Carina Mia Wong and Alex Simmons won a Special Jury Award for Bravery and Empathy for We Can Be Heroes, which they shot at a weeklong live action role-playing (LARP) summer camp in upstate New York. “We Can Be Heroes is a documentary that makes your heart swell and makes you instantly protective of its young subjects, except that for over eighty-six minutes you watch those subjects slay demons and reshape a dying universe,” writes Daniel Fienberg for the Hollywood Reporter. “These kids may not always be comfortable in the humdrum, ordinary world, but the film is full of hope.”

Barely forty-eight hours after they were onstage at the Oscars trading jabs over a make-believe rivalry between the teams behind Barbie and Oppenheimer, Ryan Gosling and Emily Blunt were roaring up Congress Avenue in downtown Austin in the back of a pickup. When the truck stopped in front of the Paramount Theatre, the stars hopped out and greeted fans and everyone went inside to see The Fall Guy—which went over like gangbusters. Few crowds greet a rollicking action comedy as boisterously as those at SXSW.

Before the movie, though, the audience ferociously booed an ad touting a bright future promised by artificial intelligence. “Wow,” tweets Jessica Kiang, “a whole ad shilling for AI on the basis that ‘Collaborate, worm, or be crushed!’ is the only option for smart and reasonable people. Congratulations, you are Carter Burke,” referring, of course, to the Weyland-Yutani Corporation executive played by Paul Reiser in the Alien franchise.

“How funny,” writes the Guardian’s Adrian Horton, “and unintentionally pointed, for such a statement to air before a film that serves as a joyful testament to the people who make movies, and particularly the tricky, bombastic art of human stunts. Even funnier that The Fall Guy, written by Drew Pearce and directed by Bullet Train’s David Leitch, itself takes some swings at AI in the script; it’s not really a spoiler to say that its deepfakes aren’t being used for good.” For Vulture’s Bilge Ebiri, The Fall Guy is “an act of pure movie love, mixing and matching genres while tossing off in-jokes and references to its illustrious (and not-so-illustrious) forebears.”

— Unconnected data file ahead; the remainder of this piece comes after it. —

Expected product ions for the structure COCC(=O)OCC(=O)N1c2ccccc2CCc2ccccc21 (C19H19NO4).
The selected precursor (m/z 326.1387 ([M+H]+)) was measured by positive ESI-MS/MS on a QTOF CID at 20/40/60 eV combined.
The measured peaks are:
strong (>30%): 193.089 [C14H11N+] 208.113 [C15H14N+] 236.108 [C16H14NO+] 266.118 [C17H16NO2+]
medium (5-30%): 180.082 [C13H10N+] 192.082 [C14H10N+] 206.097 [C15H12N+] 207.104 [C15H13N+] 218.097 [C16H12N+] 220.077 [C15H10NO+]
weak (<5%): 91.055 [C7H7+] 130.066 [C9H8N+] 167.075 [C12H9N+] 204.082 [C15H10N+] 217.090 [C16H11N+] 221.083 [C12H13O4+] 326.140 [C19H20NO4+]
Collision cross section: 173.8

As Alexandra Del Rosario reports in the Los Angeles Times, the other issue that’s flared up over the past week in Austin is Israel’s ongoing military action in Gaza following Hamas’s attack on October 7. SXSW began as a music festival, and several acts, including Rachel Chinouriri and Kneecap, have pulled out in protest of the U.S. Army’s sponsorship of the festival. “Bye,” tweeted Texas governor Greg Abbott on Tuesday. “Don’t come back.”

SXSW does not agree with Governor Abbott,” responded the festival. “We fully respect the decision these artists made to exercise their right to free speech.” Organizers stood by the Army sponsorship, while at the same time, adding: “We have and will continue to support human rights for all. The situation in the Middle East is tragic, and it illuminates the heightened importance of standing together against injustice.”